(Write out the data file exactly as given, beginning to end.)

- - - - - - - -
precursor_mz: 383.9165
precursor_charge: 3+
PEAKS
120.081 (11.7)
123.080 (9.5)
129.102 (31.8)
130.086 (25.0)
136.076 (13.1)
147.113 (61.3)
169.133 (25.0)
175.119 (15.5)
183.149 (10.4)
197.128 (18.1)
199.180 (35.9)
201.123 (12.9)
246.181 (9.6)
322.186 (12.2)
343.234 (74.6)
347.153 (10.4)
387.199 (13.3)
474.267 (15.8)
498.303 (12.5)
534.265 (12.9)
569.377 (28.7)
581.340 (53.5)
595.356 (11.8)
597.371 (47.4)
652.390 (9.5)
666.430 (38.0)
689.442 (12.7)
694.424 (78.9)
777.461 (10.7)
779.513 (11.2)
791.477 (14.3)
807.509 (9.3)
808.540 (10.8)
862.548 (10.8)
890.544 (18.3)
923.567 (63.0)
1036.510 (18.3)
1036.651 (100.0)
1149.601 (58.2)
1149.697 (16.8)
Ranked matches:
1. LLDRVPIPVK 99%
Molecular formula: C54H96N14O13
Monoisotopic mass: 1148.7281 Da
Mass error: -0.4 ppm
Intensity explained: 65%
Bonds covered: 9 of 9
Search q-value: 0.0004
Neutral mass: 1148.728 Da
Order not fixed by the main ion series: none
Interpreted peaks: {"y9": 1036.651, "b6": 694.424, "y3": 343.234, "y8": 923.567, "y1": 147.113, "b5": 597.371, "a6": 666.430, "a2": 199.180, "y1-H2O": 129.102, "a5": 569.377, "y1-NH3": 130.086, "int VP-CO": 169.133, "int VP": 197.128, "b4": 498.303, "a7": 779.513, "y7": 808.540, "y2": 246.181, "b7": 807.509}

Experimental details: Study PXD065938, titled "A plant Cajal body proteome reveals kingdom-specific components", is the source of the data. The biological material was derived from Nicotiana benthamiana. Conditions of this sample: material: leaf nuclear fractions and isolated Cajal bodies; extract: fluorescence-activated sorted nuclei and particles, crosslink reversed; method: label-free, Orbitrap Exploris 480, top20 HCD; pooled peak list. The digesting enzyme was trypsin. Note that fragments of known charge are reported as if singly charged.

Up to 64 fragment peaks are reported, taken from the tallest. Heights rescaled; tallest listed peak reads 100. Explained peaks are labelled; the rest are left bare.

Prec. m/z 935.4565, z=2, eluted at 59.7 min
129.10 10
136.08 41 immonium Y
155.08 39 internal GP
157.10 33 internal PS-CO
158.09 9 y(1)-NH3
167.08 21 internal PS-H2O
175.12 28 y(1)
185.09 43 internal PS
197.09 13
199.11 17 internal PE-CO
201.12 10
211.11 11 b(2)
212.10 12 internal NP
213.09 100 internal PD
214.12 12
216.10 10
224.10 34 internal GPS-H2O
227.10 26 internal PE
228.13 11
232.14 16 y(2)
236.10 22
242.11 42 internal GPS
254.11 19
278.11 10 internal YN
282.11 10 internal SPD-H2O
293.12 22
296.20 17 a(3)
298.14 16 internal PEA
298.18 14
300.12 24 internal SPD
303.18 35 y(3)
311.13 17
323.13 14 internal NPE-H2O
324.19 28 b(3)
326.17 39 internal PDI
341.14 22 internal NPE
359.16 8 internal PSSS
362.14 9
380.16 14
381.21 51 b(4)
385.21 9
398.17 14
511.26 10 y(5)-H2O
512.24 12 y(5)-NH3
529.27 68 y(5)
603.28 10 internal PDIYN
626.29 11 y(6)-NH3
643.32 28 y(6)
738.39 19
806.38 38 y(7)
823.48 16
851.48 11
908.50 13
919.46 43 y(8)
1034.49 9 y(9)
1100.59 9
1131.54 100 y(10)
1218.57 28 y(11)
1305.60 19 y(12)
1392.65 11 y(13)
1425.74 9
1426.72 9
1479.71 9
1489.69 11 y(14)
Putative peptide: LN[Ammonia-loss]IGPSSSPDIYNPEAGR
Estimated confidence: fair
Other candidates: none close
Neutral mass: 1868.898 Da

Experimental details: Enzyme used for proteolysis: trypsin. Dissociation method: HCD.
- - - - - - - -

precursor_mz: 383.9165
precursor_charge: 3+
PEAKS
120.081 (11.7)
123.080 (9.5)
129.102 (31.8)
130.086 (25.0)
136.076 (13.1)
147.113 (61.3)
169.133 (25.0)
175.119 (15.5)
183.149 (10.4)
197.128 (18.1)
199.180 (35.9)
201.123 (12.9)
246.181 (9.6)
322.186 (12.2)
343.234 (74.6)
347.153 (10.4)
387.199 (13.3)
474.267 (15.8)
498.303 (12.5)
534.265 (12.9)
569.377 (28.7)
581.340 (53.5)
595.356 (11.8)
597.371 (47.4)
652.390 (9.5)
666.430 (38.0)
689.442 (12.7)
694.424 (78.9)
777.461 (10.7)
779.513 (11.2)
791.477 (14.3)
807.509 (9.3)
808.540 (10.8)
862.548 (10.8)
890.544 (18.3)
923.567 (63.0)
1036.510 (18.3)
1036.651 (100.0)
1149.601 (58.2)
1149.697 (16.8)
Ranked matches:
1. LLDRVPIPVK 99%
Molecular formula: C54H96N14O13
Monoisotopic mass: 1148.7281 Da
Mass error: -0.4 ppm
Intensity explained: 65%
Bonds covered: 9 of 9
Search q-value: 0.0004
Neutral mass: 1148.728 Da
Order not fixed by the main ion series: none
Interpreted peaks: {"y9": 1036.651, "b6": 694.424, "y3": 343.234, "y8": 923.567, "y1": 147.113, "b5": 597.371, "a6": 666.430, "a2": 199.180, "y1-H2O": 129.102, "a5": 569.377, "y1-NH3": 130.086, "int VP-CO": 169.133, "int VP": 197.128, "b4": 498.303, "a7": 779.513, "y7": 808.540, "y2": 246.181, "b7": 807.509}

Experimental details: Study PXD065938, titled "A plant Cajal body proteome reveals kingdom-specific components", is the source of the data. The biological material was derived from Nicotiana benthamiana. Conditions of this sample: material: leaf nuclear fractions and isolated Cajal bodies; extract: fluorescence-activated sorted nuclei and particles, crosslink reversed; method: label-free, Orbitrap Exploris 480, top20 HCD; pooled peak list. The digesting enzyme was trypsin. Note that fragments of known charge are reported as if singly charged.

Up to 64 fragment peaks are reported, taken from the tallest. Heights rescaled; tallest listed peak reads 100. Explained peaks are labelled; the rest are left bare.

Prec. m/z 935.4565, z=2, eluted at 59.7 min
129.10 10
136.08 41 immonium Y
155.08 39 internal GP
157.10 33 internal PS-CO
158.09 9 y(1)-NH3
167.08 21 internal PS-H2O
175.12 28 y(1)
185.09 43 internal PS
197.09 13
199.11 17 internal PE-CO
201.12 10
211.11 11 b(2)
212.10 12 internal NP
213.09 100 internal PD
214.12 12
216.10 10
224.10 34 internal GPS-H2O
227.10 26 internal PE
228.13 11
232.14 16 y(2)
236.10 22
242.11 42 internal GPS
254.11 19
278.11 10 internal YN
282.11 10 internal SPD-H2O
293.12 22
296.20 17 a(3)
298.14 16 internal PEA
298.18 14
300.12 24 internal SPD
303.18 35 y(3)
311.13 17
323.13 14 internal NPE-H2O
324.19 28 b(3)
326.17 39 internal PDI
341.14 22 internal NPE
359.16 8 internal PSSS
362.14 9
380.16 14
381.21 51 b(4)
385.21 9
398.17 14
511.26 10 y(5)-H2O
512.24 12 y(5)-NH3
529.27 68 y(5)
603.28 10 internal PDIYN
626.29 11 y(6)-NH3
643.32 28 y(6)
738.39 19
806.38 38 y(7)
823.48 16
851.48 11
908.50 13
919.46 43 y(8)
1034.49 9 y(9)
1100.59 9
1131.54 100 y(10)
1218.57 28 y(11)
1305.60 19 y(12)
1392.65 11 y(13)
1425.74 9
1426.72 9
1479.71 9
1489.69 11 y(14)
Putative peptide: LN[Ammonia-loss]IGPSSSPDIYNPEAGR
Estimated confidence: fair
Other candidates: none close
Neutral mass: 1868.898 Da

Experimental details: Enzyme used for proteolysis: trypsin. Dissociation method: HCD.